UC Unplugged

Planning for SIP Trunking; Considerations to Take into Account

By TMCnet Special Guest
Mike Sheridan, Executive Vice President of Worldwide Sales, Aspect
  |  November 01, 2011

This article originally appeared in the Nov. 2011 issue of INTERNET TELEPHONY.

No matter where I travel in the world, telecom managers’ eyes gleam when the topic of SIP trunking arises. So it wasn’t much of a surprise to me as I looked at a SIP Trunking Snapshot to see that the viewpoint on adoption is still, for the most part, looked at from a futuristic standpoint, but that more and more people are expressing excitement about it. Alright, so we know that there is the potential for immediate and significant cost savings in the business. But what does it mean for those highly regulated outbound contact centers?

From the two-second rule to call abandonment to mandatory caller ID, there are many regulations that organizations understand they need to plan for in regards to their outbound customer contacts. It doesn’t just stop there, though. For other operations, like answering machine detection, it’s important to realize that this transformation requires even further planning to make sure that the experience is equivalent in a SIP environment to a time division multiplexing environment.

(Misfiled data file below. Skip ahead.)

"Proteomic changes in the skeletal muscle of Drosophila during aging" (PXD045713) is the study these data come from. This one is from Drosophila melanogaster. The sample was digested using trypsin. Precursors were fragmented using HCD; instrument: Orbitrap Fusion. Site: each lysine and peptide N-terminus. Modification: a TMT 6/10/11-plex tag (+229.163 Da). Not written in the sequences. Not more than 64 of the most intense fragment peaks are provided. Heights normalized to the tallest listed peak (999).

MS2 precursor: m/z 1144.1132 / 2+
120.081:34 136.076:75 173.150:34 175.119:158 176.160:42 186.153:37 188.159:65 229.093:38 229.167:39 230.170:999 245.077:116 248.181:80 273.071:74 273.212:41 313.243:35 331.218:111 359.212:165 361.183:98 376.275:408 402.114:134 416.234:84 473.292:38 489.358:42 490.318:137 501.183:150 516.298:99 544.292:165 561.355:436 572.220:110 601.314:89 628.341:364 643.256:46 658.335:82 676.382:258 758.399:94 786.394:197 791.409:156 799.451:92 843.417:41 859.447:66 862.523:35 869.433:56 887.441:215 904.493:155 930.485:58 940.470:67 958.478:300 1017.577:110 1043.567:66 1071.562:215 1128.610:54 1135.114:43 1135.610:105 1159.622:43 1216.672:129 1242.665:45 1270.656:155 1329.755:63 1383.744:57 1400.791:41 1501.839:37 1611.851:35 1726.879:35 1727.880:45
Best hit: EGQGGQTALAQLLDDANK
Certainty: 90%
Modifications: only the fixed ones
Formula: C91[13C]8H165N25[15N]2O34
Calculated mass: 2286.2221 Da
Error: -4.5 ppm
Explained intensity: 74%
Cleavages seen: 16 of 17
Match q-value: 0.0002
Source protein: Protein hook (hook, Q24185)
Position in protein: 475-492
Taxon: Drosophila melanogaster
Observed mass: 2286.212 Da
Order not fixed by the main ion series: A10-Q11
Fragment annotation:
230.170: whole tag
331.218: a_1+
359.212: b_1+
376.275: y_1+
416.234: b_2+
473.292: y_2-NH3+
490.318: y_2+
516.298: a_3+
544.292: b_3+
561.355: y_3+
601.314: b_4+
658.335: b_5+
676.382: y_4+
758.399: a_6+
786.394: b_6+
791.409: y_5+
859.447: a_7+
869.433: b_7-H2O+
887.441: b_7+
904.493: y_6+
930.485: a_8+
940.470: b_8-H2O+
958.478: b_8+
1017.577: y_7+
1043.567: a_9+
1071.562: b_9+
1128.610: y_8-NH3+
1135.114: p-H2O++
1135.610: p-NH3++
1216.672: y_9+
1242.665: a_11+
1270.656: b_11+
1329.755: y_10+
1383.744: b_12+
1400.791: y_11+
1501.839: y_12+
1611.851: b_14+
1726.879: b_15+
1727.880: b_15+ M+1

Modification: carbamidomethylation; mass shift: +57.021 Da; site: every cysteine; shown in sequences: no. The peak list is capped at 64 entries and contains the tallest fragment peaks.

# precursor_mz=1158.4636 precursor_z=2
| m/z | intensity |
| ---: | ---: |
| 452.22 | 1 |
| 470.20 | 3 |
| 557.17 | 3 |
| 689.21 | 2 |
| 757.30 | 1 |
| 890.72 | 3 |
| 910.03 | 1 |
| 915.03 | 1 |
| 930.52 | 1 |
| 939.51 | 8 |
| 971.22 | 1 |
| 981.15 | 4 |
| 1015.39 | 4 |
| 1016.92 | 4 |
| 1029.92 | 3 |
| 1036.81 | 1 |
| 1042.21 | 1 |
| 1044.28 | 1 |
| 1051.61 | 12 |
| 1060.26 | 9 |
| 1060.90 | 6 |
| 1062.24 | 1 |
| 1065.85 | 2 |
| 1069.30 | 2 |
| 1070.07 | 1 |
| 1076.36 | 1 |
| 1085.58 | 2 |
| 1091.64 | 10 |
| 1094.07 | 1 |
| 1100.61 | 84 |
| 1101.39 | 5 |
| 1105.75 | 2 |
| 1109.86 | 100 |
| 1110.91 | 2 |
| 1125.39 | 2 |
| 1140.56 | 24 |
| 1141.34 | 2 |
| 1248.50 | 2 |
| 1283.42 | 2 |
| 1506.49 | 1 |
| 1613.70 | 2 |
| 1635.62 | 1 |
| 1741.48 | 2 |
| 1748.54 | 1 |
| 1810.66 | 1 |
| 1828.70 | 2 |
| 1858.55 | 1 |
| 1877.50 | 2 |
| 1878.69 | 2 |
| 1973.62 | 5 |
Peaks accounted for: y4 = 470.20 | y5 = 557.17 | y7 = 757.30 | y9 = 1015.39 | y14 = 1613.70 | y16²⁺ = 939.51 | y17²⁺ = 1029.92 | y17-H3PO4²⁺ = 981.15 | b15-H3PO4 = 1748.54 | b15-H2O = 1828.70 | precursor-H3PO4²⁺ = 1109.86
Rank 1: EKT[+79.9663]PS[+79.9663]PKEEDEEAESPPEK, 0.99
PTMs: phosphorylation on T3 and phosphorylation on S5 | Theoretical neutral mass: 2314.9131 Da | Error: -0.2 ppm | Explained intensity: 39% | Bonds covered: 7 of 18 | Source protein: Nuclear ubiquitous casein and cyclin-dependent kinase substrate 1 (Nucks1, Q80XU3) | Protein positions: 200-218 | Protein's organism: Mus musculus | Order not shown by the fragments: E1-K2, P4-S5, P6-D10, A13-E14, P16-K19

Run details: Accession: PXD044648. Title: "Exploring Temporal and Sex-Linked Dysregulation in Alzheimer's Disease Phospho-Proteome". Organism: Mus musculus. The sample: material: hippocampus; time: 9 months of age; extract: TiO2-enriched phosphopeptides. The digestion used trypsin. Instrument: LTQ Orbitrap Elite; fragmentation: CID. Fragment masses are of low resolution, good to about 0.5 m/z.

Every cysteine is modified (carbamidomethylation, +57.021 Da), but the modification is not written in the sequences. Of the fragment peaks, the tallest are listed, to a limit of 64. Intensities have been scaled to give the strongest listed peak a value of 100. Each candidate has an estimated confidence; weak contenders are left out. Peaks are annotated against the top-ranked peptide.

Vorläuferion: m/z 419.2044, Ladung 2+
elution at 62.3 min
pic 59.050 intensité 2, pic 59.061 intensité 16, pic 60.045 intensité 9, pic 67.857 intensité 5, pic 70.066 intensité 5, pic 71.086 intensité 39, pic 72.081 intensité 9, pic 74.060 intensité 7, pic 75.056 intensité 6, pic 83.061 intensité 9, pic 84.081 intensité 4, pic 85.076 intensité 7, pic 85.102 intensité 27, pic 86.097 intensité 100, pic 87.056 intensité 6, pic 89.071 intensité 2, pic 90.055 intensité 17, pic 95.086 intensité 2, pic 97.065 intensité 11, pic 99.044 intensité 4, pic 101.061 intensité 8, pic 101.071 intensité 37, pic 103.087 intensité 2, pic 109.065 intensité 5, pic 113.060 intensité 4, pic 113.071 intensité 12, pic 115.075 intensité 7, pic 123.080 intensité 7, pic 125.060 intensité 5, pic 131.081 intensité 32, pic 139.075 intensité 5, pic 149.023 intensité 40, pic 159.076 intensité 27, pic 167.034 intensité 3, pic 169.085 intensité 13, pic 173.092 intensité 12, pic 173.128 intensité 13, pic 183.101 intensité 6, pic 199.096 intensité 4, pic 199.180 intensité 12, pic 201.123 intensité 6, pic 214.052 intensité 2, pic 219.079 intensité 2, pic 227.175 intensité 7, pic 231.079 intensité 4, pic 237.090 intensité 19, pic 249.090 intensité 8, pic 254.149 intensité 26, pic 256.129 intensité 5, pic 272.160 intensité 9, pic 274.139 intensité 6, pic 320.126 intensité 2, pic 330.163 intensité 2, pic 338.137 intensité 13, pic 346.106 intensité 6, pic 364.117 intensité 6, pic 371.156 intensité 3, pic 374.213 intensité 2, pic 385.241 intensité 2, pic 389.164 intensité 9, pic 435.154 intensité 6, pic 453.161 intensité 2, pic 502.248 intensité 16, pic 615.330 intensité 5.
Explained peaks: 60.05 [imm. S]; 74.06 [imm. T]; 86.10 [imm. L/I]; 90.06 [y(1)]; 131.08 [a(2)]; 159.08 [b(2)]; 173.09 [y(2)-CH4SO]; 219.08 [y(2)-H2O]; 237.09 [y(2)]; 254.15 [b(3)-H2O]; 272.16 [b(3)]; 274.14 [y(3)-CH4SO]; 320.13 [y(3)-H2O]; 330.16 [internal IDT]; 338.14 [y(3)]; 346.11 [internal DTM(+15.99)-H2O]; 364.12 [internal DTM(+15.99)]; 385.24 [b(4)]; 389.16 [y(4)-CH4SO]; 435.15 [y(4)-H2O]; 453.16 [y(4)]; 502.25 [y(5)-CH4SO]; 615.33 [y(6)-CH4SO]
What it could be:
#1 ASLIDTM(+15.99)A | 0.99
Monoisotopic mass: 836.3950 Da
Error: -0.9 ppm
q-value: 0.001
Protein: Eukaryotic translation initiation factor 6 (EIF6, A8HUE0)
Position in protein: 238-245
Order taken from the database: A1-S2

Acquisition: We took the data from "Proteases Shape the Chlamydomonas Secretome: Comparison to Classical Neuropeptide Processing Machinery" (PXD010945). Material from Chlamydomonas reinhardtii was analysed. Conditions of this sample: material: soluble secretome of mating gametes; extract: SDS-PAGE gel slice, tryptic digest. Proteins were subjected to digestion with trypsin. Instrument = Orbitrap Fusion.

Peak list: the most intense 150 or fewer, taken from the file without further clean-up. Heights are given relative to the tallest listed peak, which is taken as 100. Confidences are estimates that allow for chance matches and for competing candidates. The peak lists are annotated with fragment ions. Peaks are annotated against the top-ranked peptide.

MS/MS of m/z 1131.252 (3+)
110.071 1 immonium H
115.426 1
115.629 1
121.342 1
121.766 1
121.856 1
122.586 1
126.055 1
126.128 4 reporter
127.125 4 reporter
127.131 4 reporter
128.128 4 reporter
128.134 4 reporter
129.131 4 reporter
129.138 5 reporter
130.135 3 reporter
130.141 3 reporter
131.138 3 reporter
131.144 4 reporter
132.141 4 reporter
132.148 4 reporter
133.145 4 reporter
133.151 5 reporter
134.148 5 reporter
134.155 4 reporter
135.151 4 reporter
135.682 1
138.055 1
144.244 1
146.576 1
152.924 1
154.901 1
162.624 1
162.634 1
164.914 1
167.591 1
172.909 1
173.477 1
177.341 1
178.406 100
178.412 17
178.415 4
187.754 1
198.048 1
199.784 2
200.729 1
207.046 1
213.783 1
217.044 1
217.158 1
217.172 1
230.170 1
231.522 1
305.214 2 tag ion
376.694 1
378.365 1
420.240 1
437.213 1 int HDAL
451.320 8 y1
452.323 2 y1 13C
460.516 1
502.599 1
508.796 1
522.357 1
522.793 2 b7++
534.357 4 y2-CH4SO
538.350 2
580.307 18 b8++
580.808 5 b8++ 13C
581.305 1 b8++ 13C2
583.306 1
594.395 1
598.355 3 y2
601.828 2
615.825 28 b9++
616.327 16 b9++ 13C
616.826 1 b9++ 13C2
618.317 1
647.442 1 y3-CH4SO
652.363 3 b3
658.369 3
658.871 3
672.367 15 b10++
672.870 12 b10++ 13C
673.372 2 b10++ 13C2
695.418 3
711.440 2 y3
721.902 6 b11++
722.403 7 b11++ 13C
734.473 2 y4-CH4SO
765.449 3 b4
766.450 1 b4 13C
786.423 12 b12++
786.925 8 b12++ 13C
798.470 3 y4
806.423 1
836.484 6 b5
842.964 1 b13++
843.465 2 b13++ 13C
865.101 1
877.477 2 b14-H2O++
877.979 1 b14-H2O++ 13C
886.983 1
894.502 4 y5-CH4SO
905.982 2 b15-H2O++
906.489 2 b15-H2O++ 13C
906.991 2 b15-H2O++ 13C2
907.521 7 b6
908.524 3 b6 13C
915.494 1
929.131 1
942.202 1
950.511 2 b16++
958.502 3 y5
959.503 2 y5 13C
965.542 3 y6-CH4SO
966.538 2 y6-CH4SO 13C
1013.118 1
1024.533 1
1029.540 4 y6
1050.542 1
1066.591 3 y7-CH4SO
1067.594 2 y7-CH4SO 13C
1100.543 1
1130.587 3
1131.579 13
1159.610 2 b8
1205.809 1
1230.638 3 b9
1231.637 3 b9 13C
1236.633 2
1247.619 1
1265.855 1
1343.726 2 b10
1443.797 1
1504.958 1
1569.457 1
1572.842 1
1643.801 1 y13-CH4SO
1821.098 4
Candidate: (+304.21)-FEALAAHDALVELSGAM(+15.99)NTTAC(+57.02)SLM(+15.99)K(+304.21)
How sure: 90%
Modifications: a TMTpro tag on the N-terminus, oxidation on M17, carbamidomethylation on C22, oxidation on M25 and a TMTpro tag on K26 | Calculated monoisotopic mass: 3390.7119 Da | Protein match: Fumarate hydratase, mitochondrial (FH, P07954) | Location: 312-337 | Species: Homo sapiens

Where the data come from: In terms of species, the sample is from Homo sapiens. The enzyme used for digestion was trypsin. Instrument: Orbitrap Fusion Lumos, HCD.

And it’s complicated. AMD (News - Alert) for outbound SIP connections is typically done by requesting early media where the caller asks the receiver to send audio, even before the call is officially established, allowing processing of the received audio as soon as it’s available. To send the audio, the receiving SIP phone collects the speaker’s voice, taking tiny slices of the audio stream and sending it over the IP network as a data packet. In many cases, the audio is compressed so it takes less network bandwidth, but that also may reduce the audio quality depending on the encoding strategy. The latency of transmission with the packets going through a switched network adds to the delay in reaching the caller. There is also a jitter buffer on the receiver used to reassemble the packets into a continuous audio stream before playing them out so the playback isn’t broken up as there is no assurance that the next packet will arrive exactly when needed.

All of these added times could affect the ability to meet certain regulations that may be in place on how fast an agent or IVR must be connected to the person that answers an automated call. These rules often mandate a response within two seconds, making even a 5 percent increase in receiving audio a potential issue. So while AMD over SIP is absolutely viable, it’s something that needs to be carefully planned for to eliminate any extra delays that could potentially put an organization out of compliance.

What are some things that you’ve encountered when moving to a SIP environment? What about while applying AMD in your outbound SIP connections?

 

 Mike Sheridan is  executive vice president of worldwide sales with Aspect (News - Alert) (www.aspect.com).


Edited by Stefania Viscusi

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